I'm wondering why we don't have some string classes that represent a string of Unicode grapheme clusters instead of code points or characters. It seems to me that in most applications it would be easier for programmers to access components of a grapheme when necessary than to have to organize them from code points, which appears necessary even if only to avoid casually breaking a string in "mid-grapheme" (at least in theory). Internally a string class might use a variable length encoding such as UTF-8, UTF-16, or in this context even UTF-32 is variable length; or implement subclasses for all of them (and optionally configure the choice at run-time so that different languages could use their optimal encodings). But if programmers could "see" grapheme units when inspecting a string, wouldn't string handling code in general be closer to achieving correctness, and without much extra complexity?

  • I guess a bit of time passed, and now we have a couple of languages which actually do this. :D
    – Hakanai
    Commented Nov 2, 2017 at 0:09
  • @Hakanai mind to share which do? Commented Apr 11, 2022 at 14:38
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    @0xC0000022L Swift and Elixir at least, but probably even more by now.
    – Hakanai
    Commented Apr 13, 2022 at 2:12
  • @Hakanai Thanks. I only looked up Elixir and you're right it provides access to the grapheme clusters. However, if I see it right, you have to specifically request that info. Which makes sense. It's an expensive operation that only ever matters in the presentation layer of software. To me this still differs from a "string class based on grephemes". Sorry for the nitpicking. (Didn't check out Swift.) Commented Apr 13, 2022 at 7:50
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    @0xC0000022L They also take them into account when doing things like string equality comparison. Yeah, at a lower level that isn't how they're stored... but in the case of Elixir, I'd almost guess that was inevitable because they wanted to maintain compatibility with Erlang, which had already decided how to store strings. I haven't looked too closely at Swift, but I imagine they are going to be the same, because they wanted to interoperate with ObjC.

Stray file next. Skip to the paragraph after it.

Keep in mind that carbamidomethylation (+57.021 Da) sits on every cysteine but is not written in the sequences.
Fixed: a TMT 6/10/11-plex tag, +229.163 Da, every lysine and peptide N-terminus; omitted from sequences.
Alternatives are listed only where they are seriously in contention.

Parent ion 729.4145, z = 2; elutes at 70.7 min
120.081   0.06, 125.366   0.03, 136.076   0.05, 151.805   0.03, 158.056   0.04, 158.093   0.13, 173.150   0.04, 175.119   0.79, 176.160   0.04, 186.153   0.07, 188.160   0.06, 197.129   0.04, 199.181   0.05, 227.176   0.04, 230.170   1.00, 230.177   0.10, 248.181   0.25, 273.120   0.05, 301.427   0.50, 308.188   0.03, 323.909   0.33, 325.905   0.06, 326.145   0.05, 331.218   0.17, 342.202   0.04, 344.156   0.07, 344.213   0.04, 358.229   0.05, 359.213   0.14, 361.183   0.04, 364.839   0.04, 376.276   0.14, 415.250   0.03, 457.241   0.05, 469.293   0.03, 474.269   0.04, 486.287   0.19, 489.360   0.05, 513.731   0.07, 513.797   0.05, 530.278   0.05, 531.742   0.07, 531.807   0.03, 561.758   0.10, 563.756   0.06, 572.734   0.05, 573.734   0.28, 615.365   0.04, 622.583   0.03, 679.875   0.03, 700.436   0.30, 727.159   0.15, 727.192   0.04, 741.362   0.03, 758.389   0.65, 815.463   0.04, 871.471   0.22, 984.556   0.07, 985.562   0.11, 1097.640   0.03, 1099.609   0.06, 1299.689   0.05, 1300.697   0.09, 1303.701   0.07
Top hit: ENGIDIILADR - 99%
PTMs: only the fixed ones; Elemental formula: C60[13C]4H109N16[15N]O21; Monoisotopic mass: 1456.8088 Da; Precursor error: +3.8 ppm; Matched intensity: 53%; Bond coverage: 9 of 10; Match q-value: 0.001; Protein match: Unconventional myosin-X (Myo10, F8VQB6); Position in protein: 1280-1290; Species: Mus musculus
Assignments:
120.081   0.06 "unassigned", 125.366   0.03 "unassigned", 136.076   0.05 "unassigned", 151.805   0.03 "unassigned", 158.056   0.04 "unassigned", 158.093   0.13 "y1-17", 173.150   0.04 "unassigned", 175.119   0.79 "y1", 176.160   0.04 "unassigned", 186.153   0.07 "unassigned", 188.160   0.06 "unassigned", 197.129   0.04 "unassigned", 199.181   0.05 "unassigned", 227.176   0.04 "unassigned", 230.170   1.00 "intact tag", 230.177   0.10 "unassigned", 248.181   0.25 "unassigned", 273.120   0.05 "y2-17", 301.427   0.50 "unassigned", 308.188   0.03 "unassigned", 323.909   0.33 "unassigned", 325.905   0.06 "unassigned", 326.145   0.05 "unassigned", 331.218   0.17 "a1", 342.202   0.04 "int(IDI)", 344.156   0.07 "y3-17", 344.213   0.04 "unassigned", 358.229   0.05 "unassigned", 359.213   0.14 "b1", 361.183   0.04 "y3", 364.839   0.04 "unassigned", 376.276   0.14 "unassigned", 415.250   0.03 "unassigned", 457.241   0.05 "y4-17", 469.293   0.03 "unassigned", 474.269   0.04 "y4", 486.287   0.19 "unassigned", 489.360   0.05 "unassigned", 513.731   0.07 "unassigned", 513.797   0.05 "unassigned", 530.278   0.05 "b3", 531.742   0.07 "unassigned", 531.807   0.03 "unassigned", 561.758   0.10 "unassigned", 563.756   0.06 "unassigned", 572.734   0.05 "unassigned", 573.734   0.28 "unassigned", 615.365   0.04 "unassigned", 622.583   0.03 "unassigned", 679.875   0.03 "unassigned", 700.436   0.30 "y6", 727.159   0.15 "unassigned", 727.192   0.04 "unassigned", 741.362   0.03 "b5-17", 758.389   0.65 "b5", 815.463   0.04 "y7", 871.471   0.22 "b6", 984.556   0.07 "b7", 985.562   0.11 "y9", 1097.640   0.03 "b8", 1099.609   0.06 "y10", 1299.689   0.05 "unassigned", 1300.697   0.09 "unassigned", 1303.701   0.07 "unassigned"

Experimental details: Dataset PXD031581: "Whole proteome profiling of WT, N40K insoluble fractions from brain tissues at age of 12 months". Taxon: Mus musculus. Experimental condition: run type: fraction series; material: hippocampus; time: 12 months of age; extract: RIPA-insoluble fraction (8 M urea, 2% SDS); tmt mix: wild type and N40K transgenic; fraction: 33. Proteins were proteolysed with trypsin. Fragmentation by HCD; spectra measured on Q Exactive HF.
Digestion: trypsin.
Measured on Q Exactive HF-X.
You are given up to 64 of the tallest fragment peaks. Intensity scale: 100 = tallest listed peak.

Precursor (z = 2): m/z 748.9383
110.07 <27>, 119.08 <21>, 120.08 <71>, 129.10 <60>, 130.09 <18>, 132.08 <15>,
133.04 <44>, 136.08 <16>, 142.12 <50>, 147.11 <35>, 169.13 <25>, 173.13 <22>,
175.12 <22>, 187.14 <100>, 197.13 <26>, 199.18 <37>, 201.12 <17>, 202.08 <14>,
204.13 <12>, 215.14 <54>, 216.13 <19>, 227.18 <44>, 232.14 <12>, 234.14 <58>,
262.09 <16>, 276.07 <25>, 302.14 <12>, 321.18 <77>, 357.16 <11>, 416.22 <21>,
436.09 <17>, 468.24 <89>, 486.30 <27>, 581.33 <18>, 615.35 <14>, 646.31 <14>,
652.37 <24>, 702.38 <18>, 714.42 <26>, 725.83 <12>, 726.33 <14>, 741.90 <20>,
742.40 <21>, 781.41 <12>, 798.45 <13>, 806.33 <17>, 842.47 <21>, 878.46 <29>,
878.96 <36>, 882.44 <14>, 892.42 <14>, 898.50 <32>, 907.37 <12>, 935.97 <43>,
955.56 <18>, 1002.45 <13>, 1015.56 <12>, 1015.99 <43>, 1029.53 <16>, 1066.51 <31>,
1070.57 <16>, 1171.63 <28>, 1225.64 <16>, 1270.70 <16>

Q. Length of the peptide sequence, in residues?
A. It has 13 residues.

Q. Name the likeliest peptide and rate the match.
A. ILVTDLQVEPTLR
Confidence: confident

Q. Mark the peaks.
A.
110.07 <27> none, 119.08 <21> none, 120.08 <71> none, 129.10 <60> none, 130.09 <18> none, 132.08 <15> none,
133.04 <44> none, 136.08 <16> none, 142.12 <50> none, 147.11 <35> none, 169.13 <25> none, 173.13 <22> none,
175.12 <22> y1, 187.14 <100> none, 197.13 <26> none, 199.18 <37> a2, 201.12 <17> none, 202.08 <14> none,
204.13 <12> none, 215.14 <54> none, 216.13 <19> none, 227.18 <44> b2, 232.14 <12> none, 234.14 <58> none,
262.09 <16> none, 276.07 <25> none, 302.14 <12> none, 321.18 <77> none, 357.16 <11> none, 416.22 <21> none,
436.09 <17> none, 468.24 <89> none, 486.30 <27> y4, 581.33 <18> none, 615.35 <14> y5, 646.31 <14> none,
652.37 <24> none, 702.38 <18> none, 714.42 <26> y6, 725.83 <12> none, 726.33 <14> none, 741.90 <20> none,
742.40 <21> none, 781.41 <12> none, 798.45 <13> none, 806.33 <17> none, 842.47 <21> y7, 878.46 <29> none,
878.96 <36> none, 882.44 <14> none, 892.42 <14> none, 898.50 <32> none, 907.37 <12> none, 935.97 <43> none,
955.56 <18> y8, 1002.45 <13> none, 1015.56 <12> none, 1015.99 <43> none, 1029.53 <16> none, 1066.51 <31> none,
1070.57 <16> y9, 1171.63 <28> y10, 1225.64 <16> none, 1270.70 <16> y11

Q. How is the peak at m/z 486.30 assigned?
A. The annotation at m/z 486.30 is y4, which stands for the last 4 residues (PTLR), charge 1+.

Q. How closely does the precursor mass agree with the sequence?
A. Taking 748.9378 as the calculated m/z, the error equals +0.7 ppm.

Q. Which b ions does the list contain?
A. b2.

– Hakanai
    Commented Apr 14, 2022 at 2:56

1 Answer 1


Seems like the best way to get correctness is to keep programmers from doing "string hacking" ... it just isn't OK to write your own word wrap, hyphenation, word count, justification, cursor movement, etc. routines. All the modern UI frameworks will do this stuff for you these days.

That is, the abstraction you'd usually work with is more of a "paragraph display object," such as for GTK: http://library.gnome.org/devel/pango/stable/pango-Layout-Objects.html

rather than a grapheme string, such as: http://library.gnome.org/devel/pango/stable/pango-Glyph-Storage.html

To get to a string of glyphs you need info that's only available at the "view" level, so most uses of strings might not have this info. For example, you have to know the font, because fonts can have different ligatures.

Aside from that kind of practical matter, glyphs probably aren't what you want.

In many contexts, you want to use the proper Unicode attributes, shown in this API for example: http://library.gnome.org/devel/pango/stable/pango-Text-Processing.html#PangoLogAttr

As you can see from that struct (which reflects the Unicode algorithms) doing various things at glyph boundaries is not any more correct than doing them at character boundaries.

These two specs describe the algorithms to find different kinds of boundaries:

Doing text processing involves finding those boundaries with the algorithms and then working with the boundaries.

If you start digging in on just how hard it is to handle all languages correctly, you'll very quickly realize you need a library that looks at whole paragraphs and handles them properly. Windows, Mac, Linux (Qt and GTK), and Java all come with facilities for this, plus there's http://site.icu-project.org/ for example.

When writing web apps, unfortunately you pretty much have to let the browser (probably helped by the OS) do this stuff, as far as I know. All you can do in JavaScript or on the server side is mess it up.

Maybe I'd sum up the answer as: most string manipulation on natural language text is broken, so not much point worrying about the string class, other than maybe to have one with no methods on it ;-)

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